Earlier studies reported that Gram-positive bacteria such as Staphylococcus aureus and Enterococcus faecalis were considered as the most common flora of diabetic foot infections, followed by Gram-negative bacteria such as Escherichia coli and Pseudomonas aeruginosa [14, 15]. In recent years, the bacterial spectrum of diabetic foot infections has shifted considerably with the evolution of diabetes epidemiology and changes in the application of antimicrobial drugs [16, 17]. In our study, 182 strains of bacteria were cultured, including 107 strains of gram-negative aerobic bacteria, and the ratio of gram-negative bacteria to gram-positive bacteria was 1.47, which indicated that empirical antibacterial drug therapy for diabetic foot ulcer infection should pay attention to assessing the risk of gram-negative bacteria infection. Staphylococcus aureus was the most common bacterium among all aerobic bacteria, and 51 strains (28.02%) were cultured, which was consistent with the bacteriological characteristics of skin and soft tissue infections [18]. In the analysis of bacterial resistance, it was found that Staphylococcus aureus was the main multi-drug resistant bacteria in diabetic foot ulcer infection, and the resistance rate of Escherichia coli was the highest among gram-negative bacteria, followed by Pseudomonas aeruginosa, which was consistent with previous reports [19]. Infection with multidrug-resistant bacteria in diabetic foot ulcers increases the difficulty of treatment by reducing the clinical effect of antibiotics therapy, leading to amputations or deaths [5, 11]. Due to the increased resistance rate of Escherichia coli and Pseudomonas aeruginosa among gram-negative bacteria, the risk factors of drug-resistant negative bacilli in patients should be evaluated in the development of initial anti-infective treatment regimen in clinical practice. In this study, multidrug-resistant bacteria accounted for up to 57.14% of the strains obtained by wound cultures, which may be related to the patients with serious illness admitted to our hospital as a tertiary care hospital and the more complex history of antibacterial drug use.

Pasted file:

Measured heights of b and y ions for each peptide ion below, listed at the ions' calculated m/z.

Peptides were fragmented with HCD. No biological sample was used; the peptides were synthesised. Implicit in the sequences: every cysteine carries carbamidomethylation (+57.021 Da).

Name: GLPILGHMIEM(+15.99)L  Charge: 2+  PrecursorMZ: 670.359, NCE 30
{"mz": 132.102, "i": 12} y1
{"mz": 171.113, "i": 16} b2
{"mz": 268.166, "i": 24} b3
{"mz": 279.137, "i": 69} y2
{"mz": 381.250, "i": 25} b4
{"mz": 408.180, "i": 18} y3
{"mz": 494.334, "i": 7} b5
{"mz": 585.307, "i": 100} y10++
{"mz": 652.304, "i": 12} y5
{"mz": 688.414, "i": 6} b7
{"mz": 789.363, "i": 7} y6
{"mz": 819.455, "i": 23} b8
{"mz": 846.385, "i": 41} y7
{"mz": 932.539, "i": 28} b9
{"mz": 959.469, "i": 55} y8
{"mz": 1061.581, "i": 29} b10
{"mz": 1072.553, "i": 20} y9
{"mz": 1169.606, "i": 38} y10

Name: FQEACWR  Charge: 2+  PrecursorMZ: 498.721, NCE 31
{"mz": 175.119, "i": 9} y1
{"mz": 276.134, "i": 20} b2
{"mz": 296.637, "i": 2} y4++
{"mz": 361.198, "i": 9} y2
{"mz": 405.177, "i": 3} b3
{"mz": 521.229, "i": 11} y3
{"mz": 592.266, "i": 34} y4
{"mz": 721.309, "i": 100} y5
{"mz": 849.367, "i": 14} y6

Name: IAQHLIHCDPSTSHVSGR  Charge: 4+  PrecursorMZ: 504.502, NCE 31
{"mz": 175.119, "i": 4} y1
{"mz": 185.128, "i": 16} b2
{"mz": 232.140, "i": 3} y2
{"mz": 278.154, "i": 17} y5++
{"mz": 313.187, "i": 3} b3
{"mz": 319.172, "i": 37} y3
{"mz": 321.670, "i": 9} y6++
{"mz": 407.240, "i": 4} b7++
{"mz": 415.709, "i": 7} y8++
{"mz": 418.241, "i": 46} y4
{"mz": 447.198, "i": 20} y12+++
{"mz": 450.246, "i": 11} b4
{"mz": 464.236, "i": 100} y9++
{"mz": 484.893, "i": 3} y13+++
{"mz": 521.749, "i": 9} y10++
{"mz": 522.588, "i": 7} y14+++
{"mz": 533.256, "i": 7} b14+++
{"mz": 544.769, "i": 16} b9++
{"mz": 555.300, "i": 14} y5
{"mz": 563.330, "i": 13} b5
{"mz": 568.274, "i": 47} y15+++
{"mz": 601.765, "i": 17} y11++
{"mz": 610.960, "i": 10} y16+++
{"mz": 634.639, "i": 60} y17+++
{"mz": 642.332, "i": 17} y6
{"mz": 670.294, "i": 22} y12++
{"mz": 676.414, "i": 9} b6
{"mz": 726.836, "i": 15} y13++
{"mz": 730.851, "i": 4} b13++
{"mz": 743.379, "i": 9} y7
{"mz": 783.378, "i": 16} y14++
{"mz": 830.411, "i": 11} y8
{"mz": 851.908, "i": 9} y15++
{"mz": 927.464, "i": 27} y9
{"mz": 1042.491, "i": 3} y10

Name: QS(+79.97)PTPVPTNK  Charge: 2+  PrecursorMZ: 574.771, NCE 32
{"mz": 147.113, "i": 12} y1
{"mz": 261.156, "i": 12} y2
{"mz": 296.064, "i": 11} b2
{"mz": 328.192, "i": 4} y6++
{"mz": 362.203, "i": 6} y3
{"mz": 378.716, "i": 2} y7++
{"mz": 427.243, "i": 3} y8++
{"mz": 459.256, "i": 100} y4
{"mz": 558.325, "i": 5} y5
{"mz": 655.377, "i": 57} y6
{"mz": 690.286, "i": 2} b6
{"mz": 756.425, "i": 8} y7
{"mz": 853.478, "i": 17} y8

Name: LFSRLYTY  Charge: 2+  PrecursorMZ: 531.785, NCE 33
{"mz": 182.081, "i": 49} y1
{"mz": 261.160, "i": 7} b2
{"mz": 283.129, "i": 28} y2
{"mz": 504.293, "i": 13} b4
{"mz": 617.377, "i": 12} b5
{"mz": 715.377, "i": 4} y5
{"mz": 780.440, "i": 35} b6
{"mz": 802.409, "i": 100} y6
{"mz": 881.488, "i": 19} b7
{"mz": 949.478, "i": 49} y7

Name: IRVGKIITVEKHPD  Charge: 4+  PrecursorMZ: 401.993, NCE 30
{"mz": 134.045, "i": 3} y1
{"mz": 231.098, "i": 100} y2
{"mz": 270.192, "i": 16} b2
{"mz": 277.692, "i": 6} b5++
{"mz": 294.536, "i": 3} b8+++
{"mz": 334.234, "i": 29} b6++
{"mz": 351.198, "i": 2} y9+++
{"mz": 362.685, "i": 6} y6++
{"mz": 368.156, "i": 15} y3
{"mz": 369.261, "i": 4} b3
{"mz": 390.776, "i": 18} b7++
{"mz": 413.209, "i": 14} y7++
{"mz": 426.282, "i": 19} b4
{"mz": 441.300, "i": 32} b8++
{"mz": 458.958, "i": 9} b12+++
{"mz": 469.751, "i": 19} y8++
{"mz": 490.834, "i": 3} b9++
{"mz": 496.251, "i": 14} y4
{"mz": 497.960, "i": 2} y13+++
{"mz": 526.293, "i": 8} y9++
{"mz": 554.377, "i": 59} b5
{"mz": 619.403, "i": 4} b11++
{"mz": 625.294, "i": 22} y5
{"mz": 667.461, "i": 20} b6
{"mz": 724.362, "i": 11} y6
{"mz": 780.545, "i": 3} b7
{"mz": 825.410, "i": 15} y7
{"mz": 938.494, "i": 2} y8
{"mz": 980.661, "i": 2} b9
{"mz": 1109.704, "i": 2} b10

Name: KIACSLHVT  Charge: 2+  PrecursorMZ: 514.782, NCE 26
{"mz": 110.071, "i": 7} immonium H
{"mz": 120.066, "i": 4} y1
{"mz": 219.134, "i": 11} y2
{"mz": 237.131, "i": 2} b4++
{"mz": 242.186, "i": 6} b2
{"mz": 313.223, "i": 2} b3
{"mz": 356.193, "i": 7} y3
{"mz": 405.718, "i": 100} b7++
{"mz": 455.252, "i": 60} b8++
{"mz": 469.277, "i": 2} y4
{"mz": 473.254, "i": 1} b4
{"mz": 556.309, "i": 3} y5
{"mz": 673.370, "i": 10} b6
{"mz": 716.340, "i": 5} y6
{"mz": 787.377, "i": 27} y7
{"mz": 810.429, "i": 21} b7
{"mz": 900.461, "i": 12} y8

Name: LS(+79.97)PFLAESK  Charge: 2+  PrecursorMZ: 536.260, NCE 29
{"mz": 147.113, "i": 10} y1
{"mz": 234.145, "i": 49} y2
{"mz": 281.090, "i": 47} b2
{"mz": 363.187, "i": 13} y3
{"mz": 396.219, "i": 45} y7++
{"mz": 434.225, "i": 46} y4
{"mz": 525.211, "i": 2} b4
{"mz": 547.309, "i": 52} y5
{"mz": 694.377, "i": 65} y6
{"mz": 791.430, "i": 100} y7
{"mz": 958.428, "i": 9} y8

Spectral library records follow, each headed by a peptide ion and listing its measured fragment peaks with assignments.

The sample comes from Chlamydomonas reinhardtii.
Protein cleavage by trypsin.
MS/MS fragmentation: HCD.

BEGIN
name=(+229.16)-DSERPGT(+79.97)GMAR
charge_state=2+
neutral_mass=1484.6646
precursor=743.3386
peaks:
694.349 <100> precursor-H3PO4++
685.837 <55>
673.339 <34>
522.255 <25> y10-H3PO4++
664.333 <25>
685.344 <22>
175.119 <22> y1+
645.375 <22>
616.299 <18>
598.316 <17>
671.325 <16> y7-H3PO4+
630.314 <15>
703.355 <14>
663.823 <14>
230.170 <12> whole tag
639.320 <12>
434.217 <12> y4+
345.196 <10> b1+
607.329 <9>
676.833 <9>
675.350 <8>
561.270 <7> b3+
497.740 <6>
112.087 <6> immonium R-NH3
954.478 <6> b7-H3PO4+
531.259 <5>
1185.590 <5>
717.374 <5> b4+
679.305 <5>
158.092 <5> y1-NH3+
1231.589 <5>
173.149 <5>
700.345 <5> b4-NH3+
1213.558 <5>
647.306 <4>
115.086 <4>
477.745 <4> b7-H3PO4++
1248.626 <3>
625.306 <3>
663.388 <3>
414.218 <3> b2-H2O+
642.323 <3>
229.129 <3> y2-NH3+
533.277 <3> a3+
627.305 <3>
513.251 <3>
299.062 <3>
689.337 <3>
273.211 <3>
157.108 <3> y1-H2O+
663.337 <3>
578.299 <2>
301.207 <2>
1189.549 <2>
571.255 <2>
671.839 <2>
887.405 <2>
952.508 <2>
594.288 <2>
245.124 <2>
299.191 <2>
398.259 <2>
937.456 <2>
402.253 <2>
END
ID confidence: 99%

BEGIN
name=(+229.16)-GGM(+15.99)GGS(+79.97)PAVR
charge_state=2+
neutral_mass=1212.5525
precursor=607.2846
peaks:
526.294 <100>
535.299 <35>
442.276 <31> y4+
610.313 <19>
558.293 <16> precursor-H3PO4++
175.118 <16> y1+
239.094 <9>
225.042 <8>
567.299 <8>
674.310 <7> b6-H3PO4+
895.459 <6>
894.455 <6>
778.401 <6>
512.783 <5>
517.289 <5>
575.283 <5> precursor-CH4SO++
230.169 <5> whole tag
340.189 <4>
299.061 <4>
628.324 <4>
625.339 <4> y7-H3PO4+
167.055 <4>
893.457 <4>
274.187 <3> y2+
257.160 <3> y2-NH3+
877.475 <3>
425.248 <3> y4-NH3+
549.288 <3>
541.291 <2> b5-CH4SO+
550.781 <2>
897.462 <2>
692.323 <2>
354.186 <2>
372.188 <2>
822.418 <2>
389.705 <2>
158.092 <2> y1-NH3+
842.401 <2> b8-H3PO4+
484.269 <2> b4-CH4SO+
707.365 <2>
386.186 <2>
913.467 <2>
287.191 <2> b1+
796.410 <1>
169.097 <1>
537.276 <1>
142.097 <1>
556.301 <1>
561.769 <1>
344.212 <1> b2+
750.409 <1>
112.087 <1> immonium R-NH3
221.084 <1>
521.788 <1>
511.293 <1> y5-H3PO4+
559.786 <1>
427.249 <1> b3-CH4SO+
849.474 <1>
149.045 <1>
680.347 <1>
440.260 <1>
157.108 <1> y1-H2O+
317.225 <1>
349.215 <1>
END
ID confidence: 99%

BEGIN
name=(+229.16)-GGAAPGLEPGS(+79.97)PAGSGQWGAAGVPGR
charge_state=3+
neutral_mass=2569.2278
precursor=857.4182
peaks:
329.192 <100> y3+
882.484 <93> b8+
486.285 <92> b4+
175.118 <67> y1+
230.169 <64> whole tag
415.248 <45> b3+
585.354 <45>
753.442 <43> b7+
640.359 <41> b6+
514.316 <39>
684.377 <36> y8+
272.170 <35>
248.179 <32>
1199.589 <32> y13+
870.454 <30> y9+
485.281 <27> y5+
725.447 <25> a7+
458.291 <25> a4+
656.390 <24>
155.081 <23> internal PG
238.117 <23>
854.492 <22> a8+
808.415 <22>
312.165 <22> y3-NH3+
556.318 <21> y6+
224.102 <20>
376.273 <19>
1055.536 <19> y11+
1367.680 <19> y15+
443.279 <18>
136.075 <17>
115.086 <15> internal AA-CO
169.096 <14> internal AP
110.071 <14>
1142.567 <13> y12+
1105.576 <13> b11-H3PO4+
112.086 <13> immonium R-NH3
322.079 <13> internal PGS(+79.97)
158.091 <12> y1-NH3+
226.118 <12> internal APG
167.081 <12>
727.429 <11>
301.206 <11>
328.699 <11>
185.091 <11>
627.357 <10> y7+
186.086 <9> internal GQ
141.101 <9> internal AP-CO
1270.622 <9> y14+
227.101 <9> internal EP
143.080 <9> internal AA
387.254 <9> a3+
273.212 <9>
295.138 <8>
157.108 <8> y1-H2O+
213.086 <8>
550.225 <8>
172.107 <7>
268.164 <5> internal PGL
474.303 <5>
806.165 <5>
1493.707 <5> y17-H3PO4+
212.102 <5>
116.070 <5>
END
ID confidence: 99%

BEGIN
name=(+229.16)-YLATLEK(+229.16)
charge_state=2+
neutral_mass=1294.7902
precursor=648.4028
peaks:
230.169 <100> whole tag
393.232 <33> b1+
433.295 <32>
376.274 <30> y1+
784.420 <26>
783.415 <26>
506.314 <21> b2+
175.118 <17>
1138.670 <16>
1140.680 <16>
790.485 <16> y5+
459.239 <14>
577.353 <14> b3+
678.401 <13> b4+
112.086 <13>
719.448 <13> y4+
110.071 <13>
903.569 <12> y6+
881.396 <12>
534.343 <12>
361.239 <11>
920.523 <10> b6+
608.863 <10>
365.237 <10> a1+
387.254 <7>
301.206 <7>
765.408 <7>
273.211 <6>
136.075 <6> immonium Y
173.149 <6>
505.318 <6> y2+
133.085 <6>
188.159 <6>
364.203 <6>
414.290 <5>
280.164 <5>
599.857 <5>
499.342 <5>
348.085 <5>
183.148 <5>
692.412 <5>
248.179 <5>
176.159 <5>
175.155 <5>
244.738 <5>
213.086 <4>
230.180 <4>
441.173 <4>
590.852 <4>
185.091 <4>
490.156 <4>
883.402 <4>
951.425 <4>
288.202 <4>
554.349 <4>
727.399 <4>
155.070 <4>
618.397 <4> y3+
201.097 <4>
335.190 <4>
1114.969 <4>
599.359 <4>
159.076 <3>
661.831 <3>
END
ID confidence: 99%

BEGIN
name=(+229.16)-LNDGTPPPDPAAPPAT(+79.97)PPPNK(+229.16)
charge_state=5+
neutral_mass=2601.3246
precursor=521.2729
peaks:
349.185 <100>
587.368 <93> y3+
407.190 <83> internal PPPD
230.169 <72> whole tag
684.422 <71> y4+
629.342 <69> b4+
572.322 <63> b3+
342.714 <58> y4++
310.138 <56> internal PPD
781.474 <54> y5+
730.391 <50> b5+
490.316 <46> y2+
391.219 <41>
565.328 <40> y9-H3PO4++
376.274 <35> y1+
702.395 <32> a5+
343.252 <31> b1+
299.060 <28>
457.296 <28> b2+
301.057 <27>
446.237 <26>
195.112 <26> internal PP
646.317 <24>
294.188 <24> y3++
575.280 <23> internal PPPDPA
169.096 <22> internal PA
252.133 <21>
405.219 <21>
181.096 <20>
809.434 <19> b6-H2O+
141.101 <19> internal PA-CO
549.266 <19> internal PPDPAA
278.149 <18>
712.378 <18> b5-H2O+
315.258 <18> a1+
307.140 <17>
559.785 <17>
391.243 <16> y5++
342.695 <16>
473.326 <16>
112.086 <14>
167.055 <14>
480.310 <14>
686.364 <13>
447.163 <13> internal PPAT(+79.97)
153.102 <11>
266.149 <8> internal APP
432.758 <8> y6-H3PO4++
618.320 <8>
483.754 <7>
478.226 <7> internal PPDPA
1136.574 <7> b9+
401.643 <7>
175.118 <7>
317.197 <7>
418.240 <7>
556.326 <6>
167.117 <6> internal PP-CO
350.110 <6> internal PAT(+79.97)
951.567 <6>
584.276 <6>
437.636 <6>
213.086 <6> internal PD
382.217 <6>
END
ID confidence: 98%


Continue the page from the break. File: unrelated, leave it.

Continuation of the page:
The results of multivariate analysis indicated that BMI, HbA1c, FPG, TG, ulcer course, ulcer size, peripheral neuropathy, peripheral vascular disease, osteomyelitis, peripheral blood leucocyte count, neutrophil percentage, and use of antimicrobial agents in the past 3 months were factors associated with multidrug-resistant bacteria in diabetic foot ulcer infections. Patients infected with multidrug-resistant bacteria have higher BMI, HbA1c, FPG, and TG levels, indicating that substandard metabolic management including body weight, blood glucose, and blood lipids increases the risk of multidrug-resistant bacteria infection. Dubský and other reports show that HbA1c greater than 7.5% is an important risk factor for ulcer recurrence. The results of this study also confirmed that long-term poor blood glucose control is a factor in the emergence of multidrug-resistant bacteria [20]. The proportion of diabetic foot in patients with BMI < 25 kg/m2 was significantly increased, and low BMI was a risk factor for diabetic foot symptoms. Low BMI would lead to malnutrition of diabetic patients, and the ability to control blood sugar, blood lipid and blood pressure of elderly diabetic patients with deficient nutrition will be reduced, which will often lead to the development of diabetic foot and related complications. Diabetic patients have poor metabolic control ability. Long-term hyperglycemia leads to long-term excessive consumption of patients' bodies, atherosclerosis of blood vessels and long-term disorder of blood lipids. High TG level can affect the blood supply function of feet and aggravate infection ulcer [21].